1870: The Fifteenth Amendment provides the right to vote to former slaves and minorities (but not women).
1920: The Nineteenth Amendment provided the right to vote for women.
1971: The Twenty-Sixth Amendment provided the right to vote for 18 year olds, reversing Oregon v. Mitchell (1970)
The question of whether corporations are persons is not one of perception. It is not clouded by whether corporations come to life at some moment of conception. In fact, the rule of corporate personhood is best ridiculed by dissenting Montana State Supreme Court Justice James C. Nelson:
“Corporations are artificial creatures of law. As such, they should enjoy only those powers—not constitutional rights, but legislatively-conferred powers—that are concomitant with their legitimate function, that being limited-liability investment vehicles for business. Corporations are not persons. Human beings are persons, and it is an affront to the inviolable dignity of our species that courts have created a legal fiction which forces people—human beings—to share fundamental, natural rights with soulless creations of government. Worse still, while corporations and human beings share many of the same rights under the law, they clearly are not bound equally to the same codes of good conduct, decency, and morality, and they are not held equally accountable for their sins. Indeed, it is truly ironic that the death penalty and hell are reserved only to natural persons.”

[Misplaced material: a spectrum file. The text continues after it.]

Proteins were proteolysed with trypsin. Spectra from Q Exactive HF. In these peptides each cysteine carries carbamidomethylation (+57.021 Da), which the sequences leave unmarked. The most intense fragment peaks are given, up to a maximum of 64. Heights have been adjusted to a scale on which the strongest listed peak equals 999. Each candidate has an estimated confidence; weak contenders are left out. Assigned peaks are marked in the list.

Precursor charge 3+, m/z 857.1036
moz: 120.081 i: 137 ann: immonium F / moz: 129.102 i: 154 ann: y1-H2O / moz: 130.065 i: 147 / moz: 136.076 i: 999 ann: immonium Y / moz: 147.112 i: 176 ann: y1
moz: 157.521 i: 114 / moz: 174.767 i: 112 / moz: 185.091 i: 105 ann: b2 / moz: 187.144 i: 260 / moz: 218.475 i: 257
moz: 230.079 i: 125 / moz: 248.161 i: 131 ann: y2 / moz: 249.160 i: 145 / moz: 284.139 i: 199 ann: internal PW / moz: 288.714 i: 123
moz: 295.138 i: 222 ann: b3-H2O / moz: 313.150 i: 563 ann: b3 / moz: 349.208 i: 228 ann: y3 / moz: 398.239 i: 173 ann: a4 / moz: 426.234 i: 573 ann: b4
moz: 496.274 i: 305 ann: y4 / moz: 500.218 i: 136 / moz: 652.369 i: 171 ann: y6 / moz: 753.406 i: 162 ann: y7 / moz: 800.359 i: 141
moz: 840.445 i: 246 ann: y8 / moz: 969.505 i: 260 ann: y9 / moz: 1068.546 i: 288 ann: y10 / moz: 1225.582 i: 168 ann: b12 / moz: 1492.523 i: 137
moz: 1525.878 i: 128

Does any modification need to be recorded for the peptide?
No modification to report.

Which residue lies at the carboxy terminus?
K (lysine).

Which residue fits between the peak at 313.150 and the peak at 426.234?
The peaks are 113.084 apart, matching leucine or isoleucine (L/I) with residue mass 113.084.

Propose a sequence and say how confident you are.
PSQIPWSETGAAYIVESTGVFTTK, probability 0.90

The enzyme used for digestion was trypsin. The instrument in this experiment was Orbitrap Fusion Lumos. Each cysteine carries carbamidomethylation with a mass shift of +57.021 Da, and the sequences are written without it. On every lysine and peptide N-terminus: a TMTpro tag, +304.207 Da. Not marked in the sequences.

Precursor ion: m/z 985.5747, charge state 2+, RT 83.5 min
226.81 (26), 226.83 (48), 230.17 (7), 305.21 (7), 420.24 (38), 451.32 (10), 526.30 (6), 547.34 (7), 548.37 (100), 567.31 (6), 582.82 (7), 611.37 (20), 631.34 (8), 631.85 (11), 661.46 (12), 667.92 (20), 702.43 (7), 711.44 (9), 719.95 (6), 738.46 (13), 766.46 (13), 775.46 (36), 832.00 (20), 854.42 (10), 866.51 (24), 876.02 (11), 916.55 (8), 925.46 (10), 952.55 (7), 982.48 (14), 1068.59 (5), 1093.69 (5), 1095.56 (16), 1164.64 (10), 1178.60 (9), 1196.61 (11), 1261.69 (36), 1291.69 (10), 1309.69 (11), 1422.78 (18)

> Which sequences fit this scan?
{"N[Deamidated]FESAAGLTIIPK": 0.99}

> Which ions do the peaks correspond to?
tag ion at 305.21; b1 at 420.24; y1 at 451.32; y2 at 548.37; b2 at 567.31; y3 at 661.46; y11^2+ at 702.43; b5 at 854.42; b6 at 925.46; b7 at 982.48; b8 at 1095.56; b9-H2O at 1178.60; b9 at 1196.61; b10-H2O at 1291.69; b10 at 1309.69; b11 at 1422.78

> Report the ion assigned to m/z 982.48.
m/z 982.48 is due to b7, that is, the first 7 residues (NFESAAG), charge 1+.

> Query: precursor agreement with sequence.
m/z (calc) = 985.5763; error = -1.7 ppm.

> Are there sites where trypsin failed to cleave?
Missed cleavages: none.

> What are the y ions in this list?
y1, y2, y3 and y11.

It is past time that the application of human rights to corporate legal entities be eliminated.
The Supreme Court Trails Culture
Supreme Court decisions tend to trail cultural sentiment by many years. But I believe that cultural change is occurring with regards to corporate “constitutional rights” and corporate speech. Supreme Court approval ratings remain near 25 year lows and 65 percent of citizens of both parties disapprove of Citizens United. Congress’ approval rating recently dropped to its lowest ever, 16%.